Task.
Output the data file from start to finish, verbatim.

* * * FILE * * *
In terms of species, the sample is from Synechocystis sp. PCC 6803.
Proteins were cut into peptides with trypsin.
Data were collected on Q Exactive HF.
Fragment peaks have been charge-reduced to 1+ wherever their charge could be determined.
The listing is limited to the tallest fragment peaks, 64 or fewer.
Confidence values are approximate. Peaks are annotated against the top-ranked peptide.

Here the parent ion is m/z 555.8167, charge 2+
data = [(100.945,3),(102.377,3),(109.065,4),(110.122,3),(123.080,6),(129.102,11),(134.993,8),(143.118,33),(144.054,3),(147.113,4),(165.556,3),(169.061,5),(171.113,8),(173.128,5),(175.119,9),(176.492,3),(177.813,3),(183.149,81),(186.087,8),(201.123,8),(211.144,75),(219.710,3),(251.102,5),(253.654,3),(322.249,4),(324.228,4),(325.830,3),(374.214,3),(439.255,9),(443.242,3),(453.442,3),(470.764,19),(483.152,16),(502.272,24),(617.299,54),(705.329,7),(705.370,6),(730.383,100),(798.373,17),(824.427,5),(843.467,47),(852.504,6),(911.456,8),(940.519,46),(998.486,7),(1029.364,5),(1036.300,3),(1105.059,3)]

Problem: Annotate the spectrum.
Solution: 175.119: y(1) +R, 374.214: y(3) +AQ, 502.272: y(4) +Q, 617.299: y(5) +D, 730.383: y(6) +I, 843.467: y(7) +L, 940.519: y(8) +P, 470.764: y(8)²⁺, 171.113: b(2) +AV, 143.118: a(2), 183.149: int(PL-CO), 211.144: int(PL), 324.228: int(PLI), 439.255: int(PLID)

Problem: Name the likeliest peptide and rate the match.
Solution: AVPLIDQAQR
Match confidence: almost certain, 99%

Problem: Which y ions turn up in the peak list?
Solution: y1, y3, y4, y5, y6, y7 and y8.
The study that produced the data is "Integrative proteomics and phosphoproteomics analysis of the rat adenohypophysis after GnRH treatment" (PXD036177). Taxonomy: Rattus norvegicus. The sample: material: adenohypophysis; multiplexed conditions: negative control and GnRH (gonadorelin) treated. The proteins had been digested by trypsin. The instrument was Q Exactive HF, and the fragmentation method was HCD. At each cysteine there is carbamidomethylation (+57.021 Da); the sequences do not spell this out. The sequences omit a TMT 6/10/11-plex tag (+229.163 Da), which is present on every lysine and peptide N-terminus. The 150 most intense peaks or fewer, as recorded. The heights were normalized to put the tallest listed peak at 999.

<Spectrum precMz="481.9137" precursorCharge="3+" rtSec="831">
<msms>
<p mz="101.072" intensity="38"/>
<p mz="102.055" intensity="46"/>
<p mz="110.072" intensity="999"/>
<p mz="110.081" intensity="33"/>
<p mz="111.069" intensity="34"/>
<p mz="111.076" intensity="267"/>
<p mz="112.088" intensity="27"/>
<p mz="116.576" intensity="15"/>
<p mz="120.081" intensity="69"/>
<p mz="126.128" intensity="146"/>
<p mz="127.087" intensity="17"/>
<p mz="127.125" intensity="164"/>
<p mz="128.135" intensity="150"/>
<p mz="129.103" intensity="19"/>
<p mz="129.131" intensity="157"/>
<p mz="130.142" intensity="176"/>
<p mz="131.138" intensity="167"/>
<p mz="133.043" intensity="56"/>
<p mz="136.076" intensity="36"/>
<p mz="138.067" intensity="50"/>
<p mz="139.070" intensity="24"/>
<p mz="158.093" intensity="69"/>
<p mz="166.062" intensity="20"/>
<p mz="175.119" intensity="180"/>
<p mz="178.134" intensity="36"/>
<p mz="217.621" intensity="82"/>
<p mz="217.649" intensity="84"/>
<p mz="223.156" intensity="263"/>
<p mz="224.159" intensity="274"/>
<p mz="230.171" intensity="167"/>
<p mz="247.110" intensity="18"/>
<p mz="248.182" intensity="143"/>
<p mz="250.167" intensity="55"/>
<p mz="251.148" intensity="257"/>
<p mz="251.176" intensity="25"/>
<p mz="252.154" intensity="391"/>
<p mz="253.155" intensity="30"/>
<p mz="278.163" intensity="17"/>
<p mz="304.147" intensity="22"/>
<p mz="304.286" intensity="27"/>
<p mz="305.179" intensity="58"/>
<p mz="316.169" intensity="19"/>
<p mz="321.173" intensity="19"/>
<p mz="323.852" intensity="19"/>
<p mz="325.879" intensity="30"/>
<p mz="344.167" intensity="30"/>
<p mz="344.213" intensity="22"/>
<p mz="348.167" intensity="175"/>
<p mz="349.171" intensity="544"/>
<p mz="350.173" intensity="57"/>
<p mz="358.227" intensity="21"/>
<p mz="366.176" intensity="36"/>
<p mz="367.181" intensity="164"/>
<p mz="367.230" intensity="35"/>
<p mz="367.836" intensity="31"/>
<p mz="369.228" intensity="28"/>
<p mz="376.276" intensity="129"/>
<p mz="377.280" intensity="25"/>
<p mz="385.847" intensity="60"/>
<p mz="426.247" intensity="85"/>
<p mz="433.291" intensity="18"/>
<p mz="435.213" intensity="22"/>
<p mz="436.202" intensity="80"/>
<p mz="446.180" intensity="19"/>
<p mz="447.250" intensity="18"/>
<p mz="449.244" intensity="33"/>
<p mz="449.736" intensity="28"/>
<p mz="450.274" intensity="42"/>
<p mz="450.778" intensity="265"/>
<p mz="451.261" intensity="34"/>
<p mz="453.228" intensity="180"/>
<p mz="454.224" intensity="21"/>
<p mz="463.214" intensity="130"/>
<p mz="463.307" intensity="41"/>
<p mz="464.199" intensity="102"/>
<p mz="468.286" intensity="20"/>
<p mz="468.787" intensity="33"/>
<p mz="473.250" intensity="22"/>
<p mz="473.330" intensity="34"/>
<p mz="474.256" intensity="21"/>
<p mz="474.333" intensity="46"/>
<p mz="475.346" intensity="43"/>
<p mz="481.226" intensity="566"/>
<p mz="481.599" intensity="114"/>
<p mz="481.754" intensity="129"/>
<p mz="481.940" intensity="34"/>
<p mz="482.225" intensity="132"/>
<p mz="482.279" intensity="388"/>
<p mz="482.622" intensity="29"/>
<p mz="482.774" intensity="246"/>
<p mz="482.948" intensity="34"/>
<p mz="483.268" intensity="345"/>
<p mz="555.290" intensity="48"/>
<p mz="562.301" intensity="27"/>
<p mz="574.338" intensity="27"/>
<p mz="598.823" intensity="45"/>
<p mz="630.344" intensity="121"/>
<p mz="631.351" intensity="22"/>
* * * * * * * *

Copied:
In terms of species, the sample is from Synechocystis sp. PCC 6803.
Proteins were cut into peptides with trypsin.
Data were collected on Q Exactive HF.
Fragment peaks have been charge-reduced to 1+ wherever their charge could be determined.
The listing is limited to the tallest fragment peaks, 64 or fewer.
Confidence values are approximate. Peaks are annotated against the top-ranked peptide.

Here the parent ion is m/z 555.8167, charge 2+
data = [(100.945,3),(102.377,3),(109.065,4),(110.122,3),(123.080,6),(129.102,11),(134.993,8),(143.118,33),(144.054,3),(147.113,4),(165.556,3),(169.061,5),(171.113,8),(173.128,5),(175.119,9),(176.492,3),(177.813,3),(183.149,81),(186.087,8),(201.123,8),(211.144,75),(219.710,3),(251.102,5),(253.654,3),(322.249,4),(324.228,4),(325.830,3),(374.214,3),(439.255,9),(443.242,3),(453.442,3),(470.764,19),(483.152,16),(502.272,24),(617.299,54),(705.329,7),(705.370,6),(730.383,100),(798.373,17),(824.427,5),(843.467,47),(852.504,6),(911.456,8),(940.519,46),(998.486,7),(1029.364,5),(1036.300,3),(1105.059,3)]

Problem: Annotate the spectrum.
Solution: 175.119: y(1) +R, 374.214: y(3) +AQ, 502.272: y(4) +Q, 617.299: y(5) +D, 730.383: y(6) +I, 843.467: y(7) +L, 940.519: y(8) +P, 470.764: y(8)²⁺, 171.113: b(2) +AV, 143.118: a(2), 183.149: int(PL-CO), 211.144: int(PL), 324.228: int(PLI), 439.255: int(PLID)

Problem: Name the likeliest peptide and rate the match.
Solution: AVPLIDQAQR
Match confidence: almost certain, 99%

Problem: Which y ions turn up in the peak list?
Solution: y1, y3, y4, y5, y6, y7 and y8.
The study that produced the data is "Integrative proteomics and phosphoproteomics analysis of the rat adenohypophysis after GnRH treatment" (PXD036177). Taxonomy: Rattus norvegicus. The sample: material: adenohypophysis; multiplexed conditions: negative control and GnRH (gonadorelin) treated. The proteins had been digested by trypsin. The instrument was Q Exactive HF, and the fragmentation method was HCD. At each cysteine there is carbamidomethylation (+57.021 Da); the sequences do not spell this out. The sequences omit a TMT 6/10/11-plex tag (+229.163 Da), which is present on every lysine and peptide N-terminus. The 150 most intense peaks or fewer, as recorded. The heights were normalized to put the tallest listed peak at 999.

<Spectrum precMz="481.9137" precursorCharge="3+" rtSec="831">
<msms>
<p mz="101.072" intensity="38"/>
<p mz="102.055" intensity="46"/>
<p mz="110.072" intensity="999"/>
<p mz="110.081" intensity="33"/>
<p mz="111.069" intensity="34"/>
<p mz="111.076" intensity="267"/>
<p mz="112.088" intensity="27"/>
<p mz="116.576" intensity="15"/>
<p mz="120.081" intensity="69"/>
<p mz="126.128" intensity="146"/>
<p mz="127.087" intensity="17"/>
<p mz="127.125" intensity="164"/>
<p mz="128.135" intensity="150"/>
<p mz="129.103" intensity="19"/>
<p mz="129.131" intensity="157"/>
<p mz="130.142" intensity="176"/>
<p mz="131.138" intensity="167"/>
<p mz="133.043" intensity="56"/>
<p mz="136.076" intensity="36"/>
<p mz="138.067" intensity="50"/>
<p mz="139.070" intensity="24"/>
<p mz="158.093" intensity="69"/>
<p mz="166.062" intensity="20"/>
<p mz="175.119" intensity="180"/>
<p mz="178.134" intensity="36"/>
<p mz="217.621" intensity="82"/>
<p mz="217.649" intensity="84"/>
<p mz="223.156" intensity="263"/>
<p mz="224.159" intensity="274"/>
<p mz="230.171" intensity="167"/>
<p mz="247.110" intensity="18"/>
<p mz="248.182" intensity="143"/>
<p mz="250.167" intensity="55"/>
<p mz="251.148" intensity="257"/>
<p mz="251.176" intensity="25"/>
<p mz="252.154" intensity="391"/>
<p mz="253.155" intensity="30"/>
<p mz="278.163" intensity="17"/>
<p mz="304.147" intensity="22"/>
<p mz="304.286" intensity="27"/>
<p mz="305.179" intensity="58"/>
<p mz="316.169" intensity="19"/>
<p mz="321.173" intensity="19"/>
<p mz="323.852" intensity="19"/>
<p mz="325.879" intensity="30"/>
<p mz="344.167" intensity="30"/>
<p mz="344.213" intensity="22"/>
<p mz="348.167" intensity="175"/>
<p mz="349.171" intensity="544"/>
<p mz="350.173" intensity="57"/>
<p mz="358.227" intensity="21"/>
<p mz="366.176" intensity="36"/>
<p mz="367.181" intensity="164"/>
<p mz="367.230" intensity="35"/>
<p mz="367.836" intensity="31"/>
<p mz="369.228" intensity="28"/>
<p mz="376.276" intensity="129"/>
<p mz="377.280" intensity="25"/>
<p mz="385.847" intensity="60"/>
<p mz="426.247" intensity="85"/>
<p mz="433.291" intensity="18"/>
<p mz="435.213" intensity="22"/>
<p mz="436.202" intensity="80"/>
<p mz="446.180" intensity="19"/>
<p mz="447.250" intensity="18"/>
<p mz="449.244" intensity="33"/>
<p mz="449.736" intensity="28"/>
<p mz="450.274" intensity="42"/>
<p mz="450.778" intensity="265"/>
<p mz="451.261" intensity="34"/>
<p mz="453.228" intensity="180"/>
<p mz="454.224" intensity="21"/>
<p mz="463.214" intensity="130"/>
<p mz="463.307" intensity="41"/>
<p mz="464.199" intensity="102"/>
<p mz="468.286" intensity="20"/>
<p mz="468.787" intensity="33"/>
<p mz="473.250" intensity="22"/>
<p mz="473.330" intensity="34"/>
<p mz="474.256" intensity="21"/>
<p mz="474.333" intensity="46"/>
<p mz="475.346" intensity="43"/>
<p mz="481.226" intensity="566"/>
<p mz="481.599" intensity="114"/>
<p mz="481.754" intensity="129"/>
<p mz="481.940" intensity="34"/>
<p mz="482.225" intensity="132"/>
<p mz="482.279" intensity="388"/>
<p mz="482.622" intensity="29"/>
<p mz="482.774" intensity="246"/>
<p mz="482.948" intensity="34"/>
<p mz="483.268" intensity="345"/>
<p mz="555.290" intensity="48"/>
<p mz="562.301" intensity="27"/>
<p mz="574.338" intensity="27"/>
<p mz="598.823" intensity="45"/>
<p mz="630.344" intensity="121"/>
<p mz="631.351" intensity="22"/>